The answer to Carroll’s question above is yes! When technology intervenes in human affairs something is always lost in translation. Putting on spectacles changes the way world is for myopic people. In this case the effect is usually thought to be positive. When young people lose the meaning of friendship by unthinking and unreflective use of Facebook, the impact is opposite; something important is lost. Human (and much animal) life is fundamentally social. Everyday life depends absolutely on coordinating action at work, home, on the athletic fields, and in every relationship. Language is the means of coordination. Without language we could not have gotten to where we are after a long period of evolution, but language is not enough. Communications must be understood to produce the desired results.
This is where technology comes in. It is difficult to be understood when standing a few feet from someone to whom you are speaking. We make a mistake in thinking that the words we use plus perhaps the tone of voice are all it takes to be understood. When action fails to produce the desired results, we often hear someone say, “You are not listening to me.” It would be more correct to say, “You don’t understand me.”?
Listening is always an interpretive activity. Music to my grandchildren is completely different from how I hear it. Where I hear noise; they hear a coherent sound. A message takes on meaning through the already present filters in the listener that convert meaningless sounds to something that is familiar. The immediate context also affects the meaning. Now separate the actors by some form of communication device–cell phone, Skype, or Facebook–and the context disappears. Critical nonverbal signals are missing or distorted. We lose the ability for meaningful interaction and can increasingly do only what the technology allows us to do. I believe that is what Carroll was saying. Without meaning in what we do, we become more like machines than human beings.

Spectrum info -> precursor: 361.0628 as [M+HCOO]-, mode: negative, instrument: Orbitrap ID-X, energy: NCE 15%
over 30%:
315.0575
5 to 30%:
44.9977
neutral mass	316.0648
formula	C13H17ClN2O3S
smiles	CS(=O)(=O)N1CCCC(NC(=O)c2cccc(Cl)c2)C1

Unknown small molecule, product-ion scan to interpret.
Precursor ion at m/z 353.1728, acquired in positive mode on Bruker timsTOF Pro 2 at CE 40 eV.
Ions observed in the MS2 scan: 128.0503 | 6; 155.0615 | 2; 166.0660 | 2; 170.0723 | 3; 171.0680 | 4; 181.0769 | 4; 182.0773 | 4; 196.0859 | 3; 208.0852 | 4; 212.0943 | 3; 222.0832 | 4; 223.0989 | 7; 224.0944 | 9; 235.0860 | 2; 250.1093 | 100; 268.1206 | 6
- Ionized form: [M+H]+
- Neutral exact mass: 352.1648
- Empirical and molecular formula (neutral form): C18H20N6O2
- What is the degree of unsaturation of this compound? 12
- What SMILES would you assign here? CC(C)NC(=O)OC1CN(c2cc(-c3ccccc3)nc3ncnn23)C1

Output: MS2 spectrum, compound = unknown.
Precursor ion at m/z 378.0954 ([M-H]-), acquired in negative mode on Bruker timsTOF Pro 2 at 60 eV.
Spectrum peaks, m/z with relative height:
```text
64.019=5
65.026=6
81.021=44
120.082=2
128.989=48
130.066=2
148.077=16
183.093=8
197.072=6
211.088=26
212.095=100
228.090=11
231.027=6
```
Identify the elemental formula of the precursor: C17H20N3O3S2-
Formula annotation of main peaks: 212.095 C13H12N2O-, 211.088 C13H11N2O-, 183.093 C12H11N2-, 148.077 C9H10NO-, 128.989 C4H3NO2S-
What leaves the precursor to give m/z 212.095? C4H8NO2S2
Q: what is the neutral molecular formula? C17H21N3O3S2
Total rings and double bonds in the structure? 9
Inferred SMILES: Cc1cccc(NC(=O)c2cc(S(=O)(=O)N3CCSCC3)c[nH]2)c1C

H. G. Wells foresaw the development of the Cloud. He wrote about a “World brain,” that would contain all the information the world possesses. He was struck by the emerging forms of information storage that make encyclopedias obsolete. Like the much earlier Enlightenment thinkers, he believed that by making knowledge (expressed in the printed word) universally available, the human species could use their rational powers to overcome dominating forces. The Cloud has potential to become the storehouse of all information, but lacks the structure to guide its use to the ends Wells envisioned. It is only information without the context to convert it to understanding.
Carroll saw a different positive side.
But the Cloud carries a positive connotation, too — an invitation to value the mystery, paradox, and ambiguity that remain forever foreign to machines. An anonymous genius of the 14th century wrote “The Cloud of Unknowing,’’ in which the obscuring and elusive mist offered an image of breakthrough understanding that awareness of life’s ultimate unknowability, far from being mere ignorance, is the permanent precondition of the knowledge that makes us human
I disagree, although his point is appealing. Access to the spiritual is a part of flourishing and that is very important to me. I do not think that the Cloud, either as a real system of boxes and wires or as a metaphor, will awaken the care for the spiritual that is an essential part of what makes us human. It will perhaps add to list of mysteries encountered during one’s life, but this is the wrong kind of mystery. Mystery is not “foreign to machines”; it is produced by them and in so doing pushes away the spiritual mysteries Carroll and the unknown mystic who wrote the “Cloud of Unknowing” refer to. One of the main themes in this book is to seek the ineffable God through contemplation, love, and some form of unthinking, placing all one’s thoughts beneath a “cloud of forgetting.” Try as hard as I can, I cannot see any connection to cloud computing. I would agree that much of the work done in the Cloud is mindless and unthinking, but not in the way the mystic meant.